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Supreme Court, Appellate Division, Fourth Department, New York.

PEOPLE of the State of New York, Plaintiff-Respondent, v. James CARR, Defendant-Appellant.

Decided: December 30, 1999

PRESENT:  LAWTON, J.P., HAYES, WISNER, HURLBUTT and BALIO, JJ. Wayne C. Felle, Williamsville, for defendant-appellant. Steven Mayer, for plaintiff-respondent.

 Defendant appeals from a judgment convicting him following a jury trial of two counts of murder in the second degree (Penal Law § 125.25 [3] ) and one count of robbery in the first degree (Penal Law § 160.15[1] ).   We reject the contention of defendant that Supreme Court erred in denying his motion for recusal.   The record does not establish any bias or prejudice on the part of the court (see, People v. Brunner, 182 A.D.2d 1123, 583 N.Y.S.2d 93, lv. denied 80 N.Y.2d 828, 587 N.Y.S.2d 913, 600 N.E.2d 640).   Contrary to the contention of defendant, his previous burglary conviction did not preclude on statutory double jeopardy grounds the subsequent prosecution for felony murder based on burglary.  “The offenses as defined have substantially different elements and the acts establishing one offense are in the main clearly distinguishable from those establishing the other” (CPL 40.20 [2][a] ).   Nor was the subsequent prosecution precluded on constitutional double jeopardy grounds (see, People ex rel. Di Lapo v. Tutuska, 27 Misc.2d 544, 217 N.Y.S.2d 124, affd. 11 A.D.2d 906, 205 N.Y.S.2d 1007, affd. on opn. at Special Term 9 N.Y.2d 910, 217 N.Y.S.2d 85, 176 N.E.2d 96, mot. to clarify granted 10 N.Y.2d 828, 221 N.Y.S.2d 722, 178 N.E.2d 426;  People v. Murray, 92 A.D.2d 617, 459 N.Y.S.2d 810, citing People v. Berzups, 49 N.Y.2d 417, 427, 426 N.Y.S.2d 253, 402 N.E.2d 1155).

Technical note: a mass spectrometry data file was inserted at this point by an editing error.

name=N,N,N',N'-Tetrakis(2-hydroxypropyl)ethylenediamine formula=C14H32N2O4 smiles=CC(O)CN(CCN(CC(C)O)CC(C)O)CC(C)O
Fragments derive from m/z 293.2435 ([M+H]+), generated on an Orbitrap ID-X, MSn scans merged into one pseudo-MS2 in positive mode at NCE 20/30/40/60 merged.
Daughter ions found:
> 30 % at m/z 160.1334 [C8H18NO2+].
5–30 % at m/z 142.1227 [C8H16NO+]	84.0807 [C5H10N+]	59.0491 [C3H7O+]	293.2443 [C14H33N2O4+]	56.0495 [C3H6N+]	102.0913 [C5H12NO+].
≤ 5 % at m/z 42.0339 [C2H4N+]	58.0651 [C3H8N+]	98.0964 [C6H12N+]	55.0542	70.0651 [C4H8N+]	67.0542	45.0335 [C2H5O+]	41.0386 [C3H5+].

By consenting to the use of the Grand Jury minutes at trial, defendant waived his present contention that the court erred in admitting in evidence portions of his Grand Jury testimony.   He failed to preserve for our review his contention that the prosecutor's comments to the jury concerning that testimony were improper.   In any event, the prosecutor's comments did not exceed the bounds of legitimate advocacy (cf., People v. Bonilla, 170 A.D.2d 945, 566 N.Y.S.2d 422, lv. denied 77 N.Y.2d 904, 569 N.Y.S.2d 936, 572 N.E.2d 619) nor could they “ ‘reasonably be interpreted by the jury as adverse comment on defendant's failure to take the stand’ ” (People v. Tascarella, 227 A.D.2d 888, 643 N.Y.S.2d 277, lv. denied 89 N.Y.2d 867, 653 N.Y.S.2d 290, 675 N.E.2d 1243).   The verdict is supported by legally sufficient evidence and is not against the weight of the evidence (see, People v. Bleakley, 69 N.Y.2d 490, 495, 515 N.Y.S.2d 761, 508 N.E.2d 672).   Finally, the sentence is neither unduly harsh nor severe.

Judgment unanimously affirmed.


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